(uncredited). After Spielberg became famous, USC awarded him an honorary
degree in 1994, and in 1996 he became a trustee of the university.
In 2002, thirty-five years after starting college, Spielberg finished
his degree via independent projects at CSULB, and was awarded a B.A. in
Film Production and Electronic Arts with an option in Film/Video
As an intern and guest of Universal Studios, Spielberg made his first short film for theatrical release, the 26-minute Amblin’ (1968), the title of which Spielberg later took as the name of his production company, Amblin Entertainment.
After Sidney Sheinberg, then the vice-president of production for
Universal’s TV arm, saw the film, Spielberg became the youngest director
ever to be signed for a long-term deal with a major Hollywood studio
(Universal). He dropped out of Long Beach State in 1969 to take up the
television director contract at Universal Studios and began his career
as a professional director. In 1969, Variety announced that Spielberg would direct his first full length film, Malcolm Winkler,
written by Claudia Salter, produced by John Orland, with Frank Price
being the executive producer. However, because of the difficulty in
casting the key male role, the film was not made. Steven Spielberg also
attended Brookdale Community College for undergrad.
Early career (1969–75)
His first professional TV job came when he was hired to do one of the segments for the 1969 pilot episode of Night Gallery. The segment, “Eyes,” starred Joan Crawford,
and she and Spielberg were reportedly close friends until her death.
The episode is unusual in his body of work, in that the camerawork is
more highly stylized than his later, more “mature” films. After this,
and an episode of Marcus Welby, M.D., Spielberg got his first feature-length assignment: an episode of The Name of the Game called “L.A. 2017“.
This futuristic science fiction episode impressed Universal Studios and
they signed him to a short contract. He did another segment on Night Gallery and did some work for shows such as Owen Marshall: Counselor at Law and The Psychiatrist before landing the first series episode of Columbo (previous episodes were actually TV films).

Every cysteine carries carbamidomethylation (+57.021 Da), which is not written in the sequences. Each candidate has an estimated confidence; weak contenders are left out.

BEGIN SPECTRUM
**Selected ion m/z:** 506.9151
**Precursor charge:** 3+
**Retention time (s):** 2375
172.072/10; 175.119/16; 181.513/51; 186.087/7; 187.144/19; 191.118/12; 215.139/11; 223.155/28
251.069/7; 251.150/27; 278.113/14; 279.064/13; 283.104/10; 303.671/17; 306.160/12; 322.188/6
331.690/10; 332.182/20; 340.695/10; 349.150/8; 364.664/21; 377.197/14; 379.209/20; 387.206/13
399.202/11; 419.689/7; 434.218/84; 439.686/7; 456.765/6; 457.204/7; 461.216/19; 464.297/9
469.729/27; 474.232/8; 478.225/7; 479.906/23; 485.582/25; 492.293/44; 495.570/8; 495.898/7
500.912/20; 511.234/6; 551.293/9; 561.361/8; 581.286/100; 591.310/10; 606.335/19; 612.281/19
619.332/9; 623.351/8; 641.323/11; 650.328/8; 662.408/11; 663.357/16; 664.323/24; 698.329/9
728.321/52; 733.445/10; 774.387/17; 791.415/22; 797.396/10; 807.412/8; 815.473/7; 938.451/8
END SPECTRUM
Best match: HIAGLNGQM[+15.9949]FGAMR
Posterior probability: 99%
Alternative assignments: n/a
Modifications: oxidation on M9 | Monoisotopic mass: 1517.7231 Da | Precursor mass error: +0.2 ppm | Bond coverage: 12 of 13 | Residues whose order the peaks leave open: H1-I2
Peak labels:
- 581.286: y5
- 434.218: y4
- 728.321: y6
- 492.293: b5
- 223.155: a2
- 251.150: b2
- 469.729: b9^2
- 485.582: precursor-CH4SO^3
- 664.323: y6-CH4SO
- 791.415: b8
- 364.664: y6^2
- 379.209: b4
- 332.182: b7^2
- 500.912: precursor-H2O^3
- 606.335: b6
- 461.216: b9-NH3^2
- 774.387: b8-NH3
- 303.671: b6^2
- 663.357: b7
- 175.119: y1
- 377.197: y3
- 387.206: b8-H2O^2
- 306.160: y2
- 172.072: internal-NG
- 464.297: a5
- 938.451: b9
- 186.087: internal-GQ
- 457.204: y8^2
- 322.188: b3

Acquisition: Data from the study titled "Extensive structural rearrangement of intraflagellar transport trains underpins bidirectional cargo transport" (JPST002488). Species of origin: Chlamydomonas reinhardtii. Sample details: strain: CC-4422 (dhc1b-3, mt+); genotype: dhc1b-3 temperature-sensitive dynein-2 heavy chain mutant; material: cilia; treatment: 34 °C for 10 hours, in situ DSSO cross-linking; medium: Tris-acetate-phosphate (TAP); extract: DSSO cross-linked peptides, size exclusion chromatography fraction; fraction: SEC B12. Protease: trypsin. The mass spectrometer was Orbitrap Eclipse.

Based on the strength of his work, Universal signed Spielberg to do four TV films. The first was a Richard Matheson adaptation called Duel. The film is about a psychotic Peterbilt 281 tanker truck driver who chases a terrified driver (Dennis Weaver) of a small Plymouth Valiant and tries to run him off the road. Special praise of this film by the influential British critic Dilys Powell was highly significant to Spielberg’s career. Another TV film (Something Evil) was made and released to capitalize on the popularity of The Exorcist,
then a major best-selling book which had not yet been released as a
film. He fulfilled his contract by directing the TV film length pilot of
a show called Savage, starring Martin Landau. Spielberg’s debut feature film was The Sugarland Express,
about a married couple who are chased by police as the couple tries to
regain custody of their baby. Spielberg’s cinematography for the police
chase was praised by reviewers, and The Hollywood Reporter stated that “a major new director is on the horizon.” However, the film fared poorly at the box office and received a limited release.
Studio producers Richard D. Zanuck and David Brown offered Spielberg the director’s chair for Jaws, a thriller-horror film based on the Peter Benchley
novel about an enormous killer shark. Spielberg has often referred to
the gruelling shoot as his professional crucible. Despite the film’s
ultimate, enormous success, it was nearly shut down due to delays and
But Spielberg persevered and finished the film. It was an enormous
hit, winning three Academy Awards (for editing, original score and
sound) and grossing more than $470 million worldwide at the box office.
It also set the domestic record for box office gross, leading to what
the press described as “Jawsmania.” Jaws
made him a household name, as well as one of America’s youngest
multi-millionaires, and allowed Spielberg a great deal of autonomy for
his future projects. It was nominated for Best Picture and featured Spielberg’s first of three collaborations with actor Richard Dreyfuss.
Mainstream breakthrough (1975–93)
Rejecting offers to direct Jaws 2, King Kong and Superman, Spielberg and actor Richard Dreyfuss re-convened to work on a film about UFOs, which became Close Encounters of the Third Kind (1977). One of the rare films both written and directed by Spielberg, Close Encounters
was a critical and box office hit, giving Spielberg his first Best